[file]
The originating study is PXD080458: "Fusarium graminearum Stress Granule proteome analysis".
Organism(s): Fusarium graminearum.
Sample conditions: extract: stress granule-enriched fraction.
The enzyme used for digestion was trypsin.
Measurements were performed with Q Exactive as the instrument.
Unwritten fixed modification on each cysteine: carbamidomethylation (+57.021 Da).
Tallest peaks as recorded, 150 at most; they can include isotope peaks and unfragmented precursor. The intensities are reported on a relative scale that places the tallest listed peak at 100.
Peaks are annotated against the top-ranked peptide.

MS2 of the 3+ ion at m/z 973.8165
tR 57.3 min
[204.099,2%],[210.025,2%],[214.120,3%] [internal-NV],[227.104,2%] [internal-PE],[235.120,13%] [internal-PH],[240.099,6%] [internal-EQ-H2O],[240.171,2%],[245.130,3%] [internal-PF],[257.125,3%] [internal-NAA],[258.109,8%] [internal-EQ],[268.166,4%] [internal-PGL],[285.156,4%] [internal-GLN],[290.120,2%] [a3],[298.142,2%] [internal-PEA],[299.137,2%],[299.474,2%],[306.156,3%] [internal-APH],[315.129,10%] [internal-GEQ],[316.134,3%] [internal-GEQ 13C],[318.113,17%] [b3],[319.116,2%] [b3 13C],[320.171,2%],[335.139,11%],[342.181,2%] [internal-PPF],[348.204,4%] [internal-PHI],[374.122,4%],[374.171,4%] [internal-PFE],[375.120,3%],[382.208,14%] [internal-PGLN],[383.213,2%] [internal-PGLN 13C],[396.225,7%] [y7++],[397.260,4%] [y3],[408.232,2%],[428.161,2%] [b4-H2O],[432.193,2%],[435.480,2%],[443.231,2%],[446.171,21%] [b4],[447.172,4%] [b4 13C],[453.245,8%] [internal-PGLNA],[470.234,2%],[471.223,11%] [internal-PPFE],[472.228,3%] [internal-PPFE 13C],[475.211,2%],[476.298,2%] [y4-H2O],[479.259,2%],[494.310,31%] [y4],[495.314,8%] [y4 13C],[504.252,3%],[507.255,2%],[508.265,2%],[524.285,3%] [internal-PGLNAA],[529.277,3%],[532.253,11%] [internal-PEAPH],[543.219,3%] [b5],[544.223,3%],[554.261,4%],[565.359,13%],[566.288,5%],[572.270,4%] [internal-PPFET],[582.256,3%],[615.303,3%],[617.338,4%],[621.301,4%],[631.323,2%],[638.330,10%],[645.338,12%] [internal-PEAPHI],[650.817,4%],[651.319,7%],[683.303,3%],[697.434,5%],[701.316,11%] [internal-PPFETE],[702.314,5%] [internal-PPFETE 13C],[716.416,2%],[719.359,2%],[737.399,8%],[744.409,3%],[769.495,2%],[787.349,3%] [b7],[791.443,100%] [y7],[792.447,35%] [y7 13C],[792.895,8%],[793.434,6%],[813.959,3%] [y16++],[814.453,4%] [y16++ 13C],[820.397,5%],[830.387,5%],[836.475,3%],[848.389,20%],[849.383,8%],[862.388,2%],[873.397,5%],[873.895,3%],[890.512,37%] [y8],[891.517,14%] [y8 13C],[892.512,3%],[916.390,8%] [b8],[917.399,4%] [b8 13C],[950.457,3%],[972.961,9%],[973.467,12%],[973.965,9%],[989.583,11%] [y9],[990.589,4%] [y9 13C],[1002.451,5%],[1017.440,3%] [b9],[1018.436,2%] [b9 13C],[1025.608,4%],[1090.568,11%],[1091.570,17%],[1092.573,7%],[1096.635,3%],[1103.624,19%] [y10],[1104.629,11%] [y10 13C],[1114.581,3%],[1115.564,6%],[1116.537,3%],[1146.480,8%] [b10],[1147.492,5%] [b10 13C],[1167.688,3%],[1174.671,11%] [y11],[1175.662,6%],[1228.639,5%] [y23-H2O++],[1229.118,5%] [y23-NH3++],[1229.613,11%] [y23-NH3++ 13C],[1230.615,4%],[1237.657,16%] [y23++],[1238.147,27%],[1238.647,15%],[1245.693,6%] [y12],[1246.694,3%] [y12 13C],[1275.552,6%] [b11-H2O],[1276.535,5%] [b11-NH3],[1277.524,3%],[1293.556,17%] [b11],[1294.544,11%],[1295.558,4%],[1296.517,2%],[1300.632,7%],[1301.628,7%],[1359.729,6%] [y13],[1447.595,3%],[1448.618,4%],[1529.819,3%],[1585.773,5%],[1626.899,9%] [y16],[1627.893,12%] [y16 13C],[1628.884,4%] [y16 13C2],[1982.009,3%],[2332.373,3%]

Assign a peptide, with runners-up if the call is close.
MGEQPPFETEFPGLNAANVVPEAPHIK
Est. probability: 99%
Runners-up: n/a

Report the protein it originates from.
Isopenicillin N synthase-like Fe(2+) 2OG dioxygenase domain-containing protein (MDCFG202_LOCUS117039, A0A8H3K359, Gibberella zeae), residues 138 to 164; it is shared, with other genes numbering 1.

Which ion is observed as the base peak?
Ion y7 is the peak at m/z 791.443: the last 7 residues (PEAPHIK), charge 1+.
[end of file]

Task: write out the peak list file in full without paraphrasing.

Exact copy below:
The originating study is PXD080458: "Fusarium graminearum Stress Granule proteome analysis".
Organism(s): Fusarium graminearum.
Sample conditions: extract: stress granule-enriched fraction.
The enzyme used for digestion was trypsin.
Measurements were performed with Q Exactive as the instrument.
Unwritten fixed modification on each cysteine: carbamidomethylation (+57.021 Da).
Tallest peaks as recorded, 150 at most; they can include isotope peaks and unfragmented precursor. The intensities are reported on a relative scale that places the tallest listed peak at 100.
Peaks are annotated against the top-ranked peptide.

MS2 of the 3+ ion at m/z 973.8165
tR 57.3 min
[204.099,2%],[210.025,2%],[214.120,3%] [internal-NV],[227.104,2%] [internal-PE],[235.120,13%] [internal-PH],[240.099,6%] [internal-EQ-H2O],[240.171,2%],[245.130,3%] [internal-PF],[257.125,3%] [internal-NAA],[258.109,8%] [internal-EQ],[268.166,4%] [internal-PGL],[285.156,4%] [internal-GLN],[290.120,2%] [a3],[298.142,2%] [internal-PEA],[299.137,2%],[299.474,2%],[306.156,3%] [internal-APH],[315.129,10%] [internal-GEQ],[316.134,3%] [internal-GEQ 13C],[318.113,17%] [b3],[319.116,2%] [b3 13C],[320.171,2%],[335.139,11%],[342.181,2%] [internal-PPF],[348.204,4%] [internal-PHI],[374.122,4%],[374.171,4%] [internal-PFE],[375.120,3%],[382.208,14%] [internal-PGLN],[383.213,2%] [internal-PGLN 13C],[396.225,7%] [y7++],[397.260,4%] [y3],[408.232,2%],[428.161,2%] [b4-H2O],[432.193,2%],[435.480,2%],[443.231,2%],[446.171,21%] [b4],[447.172,4%] [b4 13C],[453.245,8%] [internal-PGLNA],[470.234,2%],[471.223,11%] [internal-PPFE],[472.228,3%] [internal-PPFE 13C],[475.211,2%],[476.298,2%] [y4-H2O],[479.259,2%],[494.310,31%] [y4],[495.314,8%] [y4 13C],[504.252,3%],[507.255,2%],[508.265,2%],[524.285,3%] [internal-PGLNAA],[529.277,3%],[532.253,11%] [internal-PEAPH],[543.219,3%] [b5],[544.223,3%],[554.261,4%],[565.359,13%],[566.288,5%],[572.270,4%] [internal-PPFET],[582.256,3%],[615.303,3%],[617.338,4%],[621.301,4%],[631.323,2%],[638.330,10%],[645.338,12%] [internal-PEAPHI],[650.817,4%],[651.319,7%],[683.303,3%],[697.434,5%],[701.316,11%] [internal-PPFETE],[702.314,5%] [internal-PPFETE 13C],[716.416,2%],[719.359,2%],[737.399,8%],[744.409,3%],[769.495,2%],[787.349,3%] [b7],[791.443,100%] [y7],[792.447,35%] [y7 13C],[792.895,8%],[793.434,6%],[813.959,3%] [y16++],[814.453,4%] [y16++ 13C],[820.397,5%],[830.387,5%],[836.475,3%],[848.389,20%],[849.383,8%],[862.388,2%],[873.397,5%],[873.895,3%],[890.512,37%] [y8],[891.517,14%] [y8 13C],[892.512,3%],[916.390,8%] [b8],[917.399,4%] [b8 13C],[950.457,3%],[972.961,9%],[973.467,12%],[973.965,9%],[989.583,11%] [y9],[990.589,4%] [y9 13C],[1002.451,5%],[1017.440,3%] [b9],[1018.436,2%] [b9 13C],[1025.608,4%],[1090.568,11%],[1091.570,17%],[1092.573,7%],[1096.635,3%],[1103.624,19%] [y10],[1104.629,11%] [y10 13C],[1114.581,3%],[1115.564,6%],[1116.537,3%],[1146.480,8%] [b10],[1147.492,5%] [b10 13C],[1167.688,3%],[1174.671,11%] [y11],[1175.662,6%],[1228.639,5%] [y23-H2O++],[1229.118,5%] [y23-NH3++],[1229.613,11%] [y23-NH3++ 13C],[1230.615,4%],[1237.657,16%] [y23++],[1238.147,27%],[1238.647,15%],[1245.693,6%] [y12],[1246.694,3%] [y12 13C],[1275.552,6%] [b11-H2O],[1276.535,5%] [b11-NH3],[1277.524,3%],[1293.556,17%] [b11],[1294.544,11%],[1295.558,4%],[1296.517,2%],[1300.632,7%],[1301.628,7%],[1359.729,6%] [y13],[1447.595,3%],[1448.618,4%],[1529.819,3%],[1585.773,5%],[1626.899,9%] [y16],[1627.893,12%] [y16 13C],[1628.884,4%] [y16 13C2],[1982.009,3%],[2332.373,3%]

Assign a peptide, with runners-up if the call is close.
MGEQPPFETEFPGLNAANVVPEAPHIK
Est. probability: 99%
Runners-up: n/a

Report the protein it originates from.
Isopenicillin N synthase-like Fe(2+) 2OG dioxygenase domain-containing protein (MDCFG202_LOCUS117039, A0A8H3K359, Gibberella zeae), residues 138 to 164; it is shared, with other genes numbering 1.

Which ion is observed as the base peak?
Ion y7 is the peak at m/z 791.443: the last 7 residues (PEAPHIK), charge 1+.